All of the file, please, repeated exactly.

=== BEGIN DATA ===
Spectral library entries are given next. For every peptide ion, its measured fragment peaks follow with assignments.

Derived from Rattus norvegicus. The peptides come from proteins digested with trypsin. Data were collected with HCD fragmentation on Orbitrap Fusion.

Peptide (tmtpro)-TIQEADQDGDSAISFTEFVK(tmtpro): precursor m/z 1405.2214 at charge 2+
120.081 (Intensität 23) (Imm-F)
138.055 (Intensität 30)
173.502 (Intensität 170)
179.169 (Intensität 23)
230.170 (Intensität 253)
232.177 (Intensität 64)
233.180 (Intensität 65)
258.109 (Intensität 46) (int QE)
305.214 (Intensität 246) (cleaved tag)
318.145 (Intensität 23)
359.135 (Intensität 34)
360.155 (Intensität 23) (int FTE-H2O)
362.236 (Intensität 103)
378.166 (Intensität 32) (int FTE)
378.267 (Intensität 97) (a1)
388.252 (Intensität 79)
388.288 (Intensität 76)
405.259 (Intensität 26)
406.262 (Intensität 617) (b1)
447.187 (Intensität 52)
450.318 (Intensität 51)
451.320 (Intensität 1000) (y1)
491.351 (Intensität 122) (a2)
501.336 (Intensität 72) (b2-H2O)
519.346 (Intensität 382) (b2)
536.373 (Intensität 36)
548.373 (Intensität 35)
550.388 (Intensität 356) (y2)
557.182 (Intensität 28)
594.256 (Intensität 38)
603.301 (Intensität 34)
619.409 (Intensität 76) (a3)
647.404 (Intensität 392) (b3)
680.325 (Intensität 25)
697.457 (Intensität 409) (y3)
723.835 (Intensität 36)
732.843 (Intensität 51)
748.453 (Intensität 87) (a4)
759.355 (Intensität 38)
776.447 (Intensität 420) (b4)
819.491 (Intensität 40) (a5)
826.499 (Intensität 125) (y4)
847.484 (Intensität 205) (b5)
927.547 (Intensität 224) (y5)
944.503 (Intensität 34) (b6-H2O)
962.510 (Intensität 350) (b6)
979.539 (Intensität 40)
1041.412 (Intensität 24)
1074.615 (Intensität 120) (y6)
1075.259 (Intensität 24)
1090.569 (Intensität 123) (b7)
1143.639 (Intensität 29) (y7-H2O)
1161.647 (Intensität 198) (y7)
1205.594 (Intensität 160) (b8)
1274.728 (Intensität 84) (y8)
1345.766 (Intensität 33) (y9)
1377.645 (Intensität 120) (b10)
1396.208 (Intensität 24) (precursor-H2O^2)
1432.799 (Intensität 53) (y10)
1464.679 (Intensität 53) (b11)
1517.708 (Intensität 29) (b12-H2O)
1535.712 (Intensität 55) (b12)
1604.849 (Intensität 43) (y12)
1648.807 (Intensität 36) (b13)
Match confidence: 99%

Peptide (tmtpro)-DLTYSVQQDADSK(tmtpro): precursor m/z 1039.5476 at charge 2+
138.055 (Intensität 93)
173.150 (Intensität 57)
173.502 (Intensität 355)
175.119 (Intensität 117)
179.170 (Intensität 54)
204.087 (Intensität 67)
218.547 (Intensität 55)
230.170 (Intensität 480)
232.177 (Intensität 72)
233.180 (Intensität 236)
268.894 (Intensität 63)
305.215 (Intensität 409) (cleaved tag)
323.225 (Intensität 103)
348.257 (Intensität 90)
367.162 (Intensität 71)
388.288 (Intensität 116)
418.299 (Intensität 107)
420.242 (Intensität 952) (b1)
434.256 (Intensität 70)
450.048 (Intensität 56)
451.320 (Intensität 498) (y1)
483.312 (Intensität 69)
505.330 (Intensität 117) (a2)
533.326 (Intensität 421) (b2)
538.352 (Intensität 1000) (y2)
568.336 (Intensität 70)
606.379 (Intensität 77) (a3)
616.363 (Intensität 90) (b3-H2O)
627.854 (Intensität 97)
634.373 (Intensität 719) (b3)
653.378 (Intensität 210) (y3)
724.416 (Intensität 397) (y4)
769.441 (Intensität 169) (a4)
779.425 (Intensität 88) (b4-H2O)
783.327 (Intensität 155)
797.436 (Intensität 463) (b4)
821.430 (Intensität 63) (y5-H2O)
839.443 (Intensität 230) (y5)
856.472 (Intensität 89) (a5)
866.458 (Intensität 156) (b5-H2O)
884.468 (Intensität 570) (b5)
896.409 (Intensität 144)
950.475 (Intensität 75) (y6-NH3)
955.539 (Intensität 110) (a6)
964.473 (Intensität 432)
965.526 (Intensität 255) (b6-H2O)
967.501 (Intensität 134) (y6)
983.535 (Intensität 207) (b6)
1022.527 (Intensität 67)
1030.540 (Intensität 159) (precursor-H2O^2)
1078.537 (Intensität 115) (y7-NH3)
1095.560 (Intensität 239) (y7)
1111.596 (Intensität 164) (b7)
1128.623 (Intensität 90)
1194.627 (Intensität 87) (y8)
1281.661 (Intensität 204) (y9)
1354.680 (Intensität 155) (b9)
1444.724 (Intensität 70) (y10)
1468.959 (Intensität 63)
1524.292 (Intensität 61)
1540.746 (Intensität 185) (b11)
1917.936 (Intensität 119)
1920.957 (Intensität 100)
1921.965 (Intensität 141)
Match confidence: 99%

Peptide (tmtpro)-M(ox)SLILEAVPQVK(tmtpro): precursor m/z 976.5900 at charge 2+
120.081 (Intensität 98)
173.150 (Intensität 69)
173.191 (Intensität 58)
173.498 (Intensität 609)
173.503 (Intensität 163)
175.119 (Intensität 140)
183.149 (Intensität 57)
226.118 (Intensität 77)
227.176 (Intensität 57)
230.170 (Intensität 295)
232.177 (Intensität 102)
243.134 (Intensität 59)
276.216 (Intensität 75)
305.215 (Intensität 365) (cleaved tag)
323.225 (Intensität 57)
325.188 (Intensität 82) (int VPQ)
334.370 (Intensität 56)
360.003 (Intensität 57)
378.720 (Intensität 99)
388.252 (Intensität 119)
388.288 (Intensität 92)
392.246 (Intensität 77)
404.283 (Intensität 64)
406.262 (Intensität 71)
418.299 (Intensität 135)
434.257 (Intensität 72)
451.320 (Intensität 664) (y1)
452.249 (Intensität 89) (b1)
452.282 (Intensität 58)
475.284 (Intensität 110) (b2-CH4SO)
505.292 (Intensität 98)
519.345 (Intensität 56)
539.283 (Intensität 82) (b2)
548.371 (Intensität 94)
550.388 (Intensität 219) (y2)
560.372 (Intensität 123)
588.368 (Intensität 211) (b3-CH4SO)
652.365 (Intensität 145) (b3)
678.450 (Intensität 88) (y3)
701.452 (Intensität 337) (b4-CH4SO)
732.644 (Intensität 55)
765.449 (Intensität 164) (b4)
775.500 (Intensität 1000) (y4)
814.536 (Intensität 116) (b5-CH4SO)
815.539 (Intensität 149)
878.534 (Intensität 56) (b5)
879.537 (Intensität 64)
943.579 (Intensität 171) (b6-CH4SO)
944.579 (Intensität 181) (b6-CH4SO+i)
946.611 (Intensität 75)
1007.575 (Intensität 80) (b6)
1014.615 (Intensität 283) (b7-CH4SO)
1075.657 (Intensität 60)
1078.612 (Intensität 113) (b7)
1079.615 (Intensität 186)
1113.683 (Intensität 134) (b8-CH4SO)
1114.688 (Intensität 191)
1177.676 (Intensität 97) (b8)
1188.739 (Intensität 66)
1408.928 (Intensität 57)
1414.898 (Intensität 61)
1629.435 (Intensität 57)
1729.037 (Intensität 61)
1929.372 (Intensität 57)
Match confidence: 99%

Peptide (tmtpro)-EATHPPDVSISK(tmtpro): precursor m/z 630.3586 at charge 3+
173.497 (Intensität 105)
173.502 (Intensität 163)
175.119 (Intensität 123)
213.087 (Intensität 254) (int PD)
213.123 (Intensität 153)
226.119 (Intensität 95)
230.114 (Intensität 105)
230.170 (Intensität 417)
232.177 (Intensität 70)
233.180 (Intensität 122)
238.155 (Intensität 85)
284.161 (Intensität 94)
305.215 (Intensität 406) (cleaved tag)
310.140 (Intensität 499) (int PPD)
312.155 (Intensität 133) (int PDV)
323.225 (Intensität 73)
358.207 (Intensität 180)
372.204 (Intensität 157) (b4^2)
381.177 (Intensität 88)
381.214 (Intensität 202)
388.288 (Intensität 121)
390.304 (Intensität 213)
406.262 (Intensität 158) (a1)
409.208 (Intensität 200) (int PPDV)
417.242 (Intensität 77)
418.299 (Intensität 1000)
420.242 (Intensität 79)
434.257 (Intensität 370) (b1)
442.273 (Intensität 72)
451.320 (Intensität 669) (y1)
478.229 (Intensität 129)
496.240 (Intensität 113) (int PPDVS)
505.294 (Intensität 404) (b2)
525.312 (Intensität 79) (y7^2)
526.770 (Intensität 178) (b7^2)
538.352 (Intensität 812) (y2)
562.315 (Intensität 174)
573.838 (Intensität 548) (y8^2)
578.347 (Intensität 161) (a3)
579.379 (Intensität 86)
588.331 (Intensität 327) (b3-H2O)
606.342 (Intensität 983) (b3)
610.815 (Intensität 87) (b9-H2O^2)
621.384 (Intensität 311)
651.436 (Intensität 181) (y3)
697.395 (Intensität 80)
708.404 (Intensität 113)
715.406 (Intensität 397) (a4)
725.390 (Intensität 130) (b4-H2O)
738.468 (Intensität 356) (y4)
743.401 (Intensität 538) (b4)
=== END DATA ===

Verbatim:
Spectral library entries are given next. For every peptide ion, its measured fragment peaks follow with assignments.

Derived from Rattus norvegicus. The peptides come from proteins digested with trypsin. Data were collected with HCD fragmentation on Orbitrap Fusion.

Peptide (tmtpro)-TIQEADQDGDSAISFTEFVK(tmtpro): precursor m/z 1405.2214 at charge 2+
120.081 (Intensität 23) (Imm-F)
138.055 (Intensität 30)
173.502 (Intensität 170)
179.169 (Intensität 23)
230.170 (Intensität 253)
232.177 (Intensität 64)
233.180 (Intensität 65)
258.109 (Intensität 46) (int QE)
305.214 (Intensität 246) (cleaved tag)
318.145 (Intensität 23)
359.135 (Intensität 34)
360.155 (Intensität 23) (int FTE-H2O)
362.236 (Intensität 103)
378.166 (Intensität 32) (int FTE)
378.267 (Intensität 97) (a1)
388.252 (Intensität 79)
388.288 (Intensität 76)
405.259 (Intensität 26)
406.262 (Intensität 617) (b1)
447.187 (Intensität 52)
450.318 (Intensität 51)
451.320 (Intensität 1000) (y1)
491.351 (Intensität 122) (a2)
501.336 (Intensität 72) (b2-H2O)
519.346 (Intensität 382) (b2)
536.373 (Intensität 36)
548.373 (Intensität 35)
550.388 (Intensität 356) (y2)
557.182 (Intensität 28)
594.256 (Intensität 38)
603.301 (Intensität 34)
619.409 (Intensität 76) (a3)
647.404 (Intensität 392) (b3)
680.325 (Intensität 25)
697.457 (Intensität 409) (y3)
723.835 (Intensität 36)
732.843 (Intensität 51)
748.453 (Intensität 87) (a4)
759.355 (Intensität 38)
776.447 (Intensität 420) (b4)
819.491 (Intensität 40) (a5)
826.499 (Intensität 125) (y4)
847.484 (Intensität 205) (b5)
927.547 (Intensität 224) (y5)
944.503 (Intensität 34) (b6-H2O)
962.510 (Intensität 350) (b6)
979.539 (Intensität 40)
1041.412 (Intensität 24)
1074.615 (Intensität 120) (y6)
1075.259 (Intensität 24)
1090.569 (Intensität 123) (b7)
1143.639 (Intensität 29) (y7-H2O)
1161.647 (Intensität 198) (y7)
1205.594 (Intensität 160) (b8)
1274.728 (Intensität 84) (y8)
1345.766 (Intensität 33) (y9)
1377.645 (Intensität 120) (b10)
1396.208 (Intensität 24) (precursor-H2O^2)
1432.799 (Intensität 53) (y10)
1464.679 (Intensität 53) (b11)
1517.708 (Intensität 29) (b12-H2O)
1535.712 (Intensität 55) (b12)
1604.849 (Intensität 43) (y12)
1648.807 (Intensität 36) (b13)
Match confidence: 99%

Peptide (tmtpro)-DLTYSVQQDADSK(tmtpro): precursor m/z 1039.5476 at charge 2+
138.055 (Intensität 93)
173.150 (Intensität 57)
173.502 (Intensität 355)
175.119 (Intensität 117)
179.170 (Intensität 54)
204.087 (Intensität 67)
218.547 (Intensität 55)
230.170 (Intensität 480)
232.177 (Intensität 72)
233.180 (Intensität 236)
268.894 (Intensität 63)
305.215 (Intensität 409) (cleaved tag)
323.225 (Intensität 103)
348.257 (Intensität 90)
367.162 (Intensität 71)
388.288 (Intensität 116)
418.299 (Intensität 107)
420.242 (Intensität 952) (b1)
434.256 (Intensität 70)
450.048 (Intensität 56)
451.320 (Intensität 498) (y1)
483.312 (Intensität 69)
505.330 (Intensität 117) (a2)
533.326 (Intensität 421) (b2)
538.352 (Intensität 1000) (y2)
568.336 (Intensität 70)
606.379 (Intensität 77) (a3)
616.363 (Intensität 90) (b3-H2O)
627.854 (Intensität 97)
634.373 (Intensität 719) (b3)
653.378 (Intensität 210) (y3)
724.416 (Intensität 397) (y4)
769.441 (Intensität 169) (a4)
779.425 (Intensität 88) (b4-H2O)
783.327 (Intensität 155)
797.436 (Intensität 463) (b4)
821.430 (Intensität 63) (y5-H2O)
839.443 (Intensität 230) (y5)
856.472 (Intensität 89) (a5)
866.458 (Intensität 156) (b5-H2O)
884.468 (Intensität 570) (b5)
896.409 (Intensität 144)
950.475 (Intensität 75) (y6-NH3)
955.539 (Intensität 110) (a6)
964.473 (Intensität 432)
965.526 (Intensität 255) (b6-H2O)
967.501 (Intensität 134) (y6)
983.535 (Intensität 207) (b6)
1022.527 (Intensität 67)
1030.540 (Intensität 159) (precursor-H2O^2)
1078.537 (Intensität 115) (y7-NH3)
1095.560 (Intensität 239) (y7)
1111.596 (Intensität 164) (b7)
1128.623 (Intensität 90)
1194.627 (Intensität 87) (y8)
1281.661 (Intensität 204) (y9)
1354.680 (Intensität 155) (b9)
1444.724 (Intensität 70) (y10)
1468.959 (Intensität 63)
1524.292 (Intensität 61)
1540.746 (Intensität 185) (b11)
1917.936 (Intensität 119)
1920.957 (Intensität 100)
1921.965 (Intensität 141)
Match confidence: 99%

Peptide (tmtpro)-M(ox)SLILEAVPQVK(tmtpro): precursor m/z 976.5900 at charge 2+
120.081 (Intensität 98)
173.150 (Intensität 69)
173.191 (Intensität 58)
173.498 (Intensität 609)
173.503 (Intensität 163)
175.119 (Intensität 140)
183.149 (Intensität 57)
226.118 (Intensität 77)
227.176 (Intensität 57)
230.170 (Intensität 295)
232.177 (Intensität 102)
243.134 (Intensität 59)
276.216 (Intensität 75)
305.215 (Intensität 365) (cleaved tag)
323.225 (Intensität 57)
325.188 (Intensität 82) (int VPQ)
334.370 (Intensität 56)
360.003 (Intensität 57)
378.720 (Intensität 99)
388.252 (Intensität 119)
388.288 (Intensität 92)
392.246 (Intensität 77)
404.283 (Intensität 64)
406.262 (Intensität 71)
418.299 (Intensität 135)
434.257 (Intensität 72)
451.320 (Intensität 664) (y1)
452.249 (Intensität 89) (b1)
452.282 (Intensität 58)
475.284 (Intensität 110) (b2-CH4SO)
505.292 (Intensität 98)
519.345 (Intensität 56)
539.283 (Intensität 82) (b2)
548.371 (Intensität 94)
550.388 (Intensität 219) (y2)
560.372 (Intensität 123)
588.368 (Intensität 211) (b3-CH4SO)
652.365 (Intensität 145) (b3)
678.450 (Intensität 88) (y3)
701.452 (Intensität 337) (b4-CH4SO)
732.644 (Intensität 55)
765.449 (Intensität 164) (b4)
775.500 (Intensität 1000) (y4)
814.536 (Intensität 116) (b5-CH4SO)
815.539 (Intensität 149)
878.534 (Intensität 56) (b5)
879.537 (Intensität 64)
943.579 (Intensität 171) (b6-CH4SO)
944.579 (Intensität 181) (b6-CH4SO+i)
946.611 (Intensität 75)
1007.575 (Intensität 80) (b6)
1014.615 (Intensität 283) (b7-CH4SO)
1075.657 (Intensität 60)
1078.612 (Intensität 113) (b7)
1079.615 (Intensität 186)
1113.683 (Intensität 134) (b8-CH4SO)
1114.688 (Intensität 191)
1177.676 (Intensität 97) (b8)
1188.739 (Intensität 66)
1408.928 (Intensität 57)
1414.898 (Intensität 61)
1629.435 (Intensität 57)
1729.037 (Intensität 61)
1929.372 (Intensität 57)
Match confidence: 99%

Peptide (tmtpro)-EATHPPDVSISK(tmtpro): precursor m/z 630.3586 at charge 3+
173.497 (Intensität 105)
173.502 (Intensität 163)
175.119 (Intensität 123)
213.087 (Intensität 254) (int PD)
213.123 (Intensität 153)
226.119 (Intensität 95)
230.114 (Intensität 105)
230.170 (Intensität 417)
232.177 (Intensität 70)
233.180 (Intensität 122)
238.155 (Intensität 85)
284.161 (Intensität 94)
305.215 (Intensität 406) (cleaved tag)
310.140 (Intensität 499) (int PPD)
312.155 (Intensität 133) (int PDV)
323.225 (Intensität 73)
358.207 (Intensität 180)
372.204 (Intensität 157) (b4^2)
381.177 (Intensität 88)
381.214 (Intensität 202)
388.288 (Intensität 121)
390.304 (Intensität 213)
406.262 (Intensität 158) (a1)
409.208 (Intensität 200) (int PPDV)
417.242 (Intensität 77)
418.299 (Intensität 1000)
420.242 (Intensität 79)
434.257 (Intensität 370) (b1)
442.273 (Intensität 72)
451.320 (Intensität 669) (y1)
478.229 (Intensität 129)
496.240 (Intensität 113) (int PPDVS)
505.294 (Intensität 404) (b2)
525.312 (Intensität 79) (y7^2)
526.770 (Intensität 178) (b7^2)
538.352 (Intensität 812) (y2)
562.315 (Intensität 174)
573.838 (Intensität 548) (y8^2)
578.347 (Intensität 161) (a3)
579.379 (Intensität 86)
588.331 (Intensität 327) (b3-H2O)
606.342 (Intensität 983) (b3)
610.815 (Intensität 87) (b9-H2O^2)
621.384 (Intensität 311)
651.436 (Intensität 181) (y3)
697.395 (Intensität 80)
708.404 (Intensität 113)
715.406 (Intensität 397) (a4)
725.390 (Intensität 130) (b4-H2O)
738.468 (Intensität 356) (y4)
743.401 (Intensität 538) (b4)